Let’s share our stories with the world. Show that we are not all alike and cannot be so easily categorized and blamed.
Wednesday, March 28, 2012
Sarah Tressler, the journalist/stripper story has been picked up by all the news sites and she’ll even be appearing on Good Moring America tomorrow.
What I’m finding the most interesting are the comments left by readers on sites.
There are a large number of male respondents making all the typical stripper/whore jokes and then there are a large number of women saying—Umm...who cares?
And then there’s both sexes making comments like—Oh my God, a stripper who has taught at a college? My professors were all old fuddy-duddies! I would have shown up for HER class!
I don’t know what I was expecting. Strippers are easy targets. And hot news.
I can only hope when Tressler is interviewed they ask her more than just about Jeremy Piven’s bland oral sex job.
Tuesday, March 27, 2012
The reason anyone is taking notice is because she writes for a conservative Houston paper and then, you know, does something not-so-conservative at night.
According to The Job Mouse: “Richard Connelly, writing on behalf of the Houston Press, exposed the double life of Miss Tressler, reported the Daily Mail.
Connelly wrote that Miss Tressler keeps a Facebook, Twitter profile and blog using the pseudonym ‘Angry Stripper’.”
Perhaps the biggest issue being raised with this story is that Tressler didn’t do a good enough job of leading a double-life. Or, if it was her intent to be found out to create some media attention, then she did a perfect job.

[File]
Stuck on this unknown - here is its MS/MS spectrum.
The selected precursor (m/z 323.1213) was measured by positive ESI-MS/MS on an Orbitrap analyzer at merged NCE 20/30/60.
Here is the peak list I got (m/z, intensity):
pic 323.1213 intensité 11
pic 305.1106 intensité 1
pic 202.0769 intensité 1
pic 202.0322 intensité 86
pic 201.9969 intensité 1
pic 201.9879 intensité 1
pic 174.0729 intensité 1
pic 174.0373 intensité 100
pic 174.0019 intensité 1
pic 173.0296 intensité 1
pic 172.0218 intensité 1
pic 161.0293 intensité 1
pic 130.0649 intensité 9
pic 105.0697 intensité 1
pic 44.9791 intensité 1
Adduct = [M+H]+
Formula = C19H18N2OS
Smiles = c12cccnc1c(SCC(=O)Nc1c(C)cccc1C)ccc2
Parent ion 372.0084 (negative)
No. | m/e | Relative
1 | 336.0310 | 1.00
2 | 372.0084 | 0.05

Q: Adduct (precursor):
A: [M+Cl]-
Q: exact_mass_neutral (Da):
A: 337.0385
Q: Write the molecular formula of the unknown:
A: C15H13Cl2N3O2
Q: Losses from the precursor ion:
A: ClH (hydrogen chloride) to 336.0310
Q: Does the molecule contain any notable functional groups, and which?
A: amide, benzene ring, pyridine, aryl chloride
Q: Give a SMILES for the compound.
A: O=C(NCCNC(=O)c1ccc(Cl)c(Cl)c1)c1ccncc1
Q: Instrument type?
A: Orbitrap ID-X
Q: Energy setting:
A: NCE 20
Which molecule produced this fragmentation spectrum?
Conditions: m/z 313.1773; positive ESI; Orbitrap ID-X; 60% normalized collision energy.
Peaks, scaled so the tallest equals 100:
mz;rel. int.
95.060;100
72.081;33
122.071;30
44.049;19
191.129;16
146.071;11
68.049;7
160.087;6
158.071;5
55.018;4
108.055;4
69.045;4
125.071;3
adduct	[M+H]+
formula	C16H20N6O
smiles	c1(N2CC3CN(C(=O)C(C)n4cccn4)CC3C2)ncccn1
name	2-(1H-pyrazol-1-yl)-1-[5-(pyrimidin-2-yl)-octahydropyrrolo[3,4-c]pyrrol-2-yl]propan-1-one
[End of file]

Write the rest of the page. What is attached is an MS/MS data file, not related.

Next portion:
My biggest question for her though is--Aren't you exhausted?!
Monday, March 26, 2012
So there’s this show called Dance Moms on Lifetime, which Gawker points out is the TV network that "celebrates, entertains, and supports women.”
Well, they just had their “Topless Showgirls” episode taken off the air.
Yup, for a dance routine, these 8- to 13-year-old girls pretended to be topless and do a burlesque performance.
Can anybody say ewww?
The show has already aired once, but after a less-than-stellar response, Lifetime has decided to make this episode unavailable—although you can see a clip at Gawker.
In "Topless Showgirls," Pittsburgh dance instructor Abby Lee Miller teaches her students a "classic" burlesque fan dance, which they are to perform in flesh-toned bras to create the "illusion of nudity." The dance must convey that the children are "hot," "mean," and that men "can't afford" them.I guess the idea of sexualizing little girls and the harm it can cause has not crossed the radar of these mothers or producers.
Though the girls wince at the prospect of appearing naked onstage and their mothers cringe at the skimpy costumes, the show goes on, and the girls perform at a children's dance competition. "I like to push the envelope," Miller says. "And this is taking it right to the limit."
The worst part that can be seen in even this small video clip is that the girls themselves seem very uncomfortable with the whole idea. And even though their own mothers are cringing the whole time, they still send their daughters out on the stage.
At what price do we dress up our little girls and make them enter a grown-up world before they even have a need to wear a bra?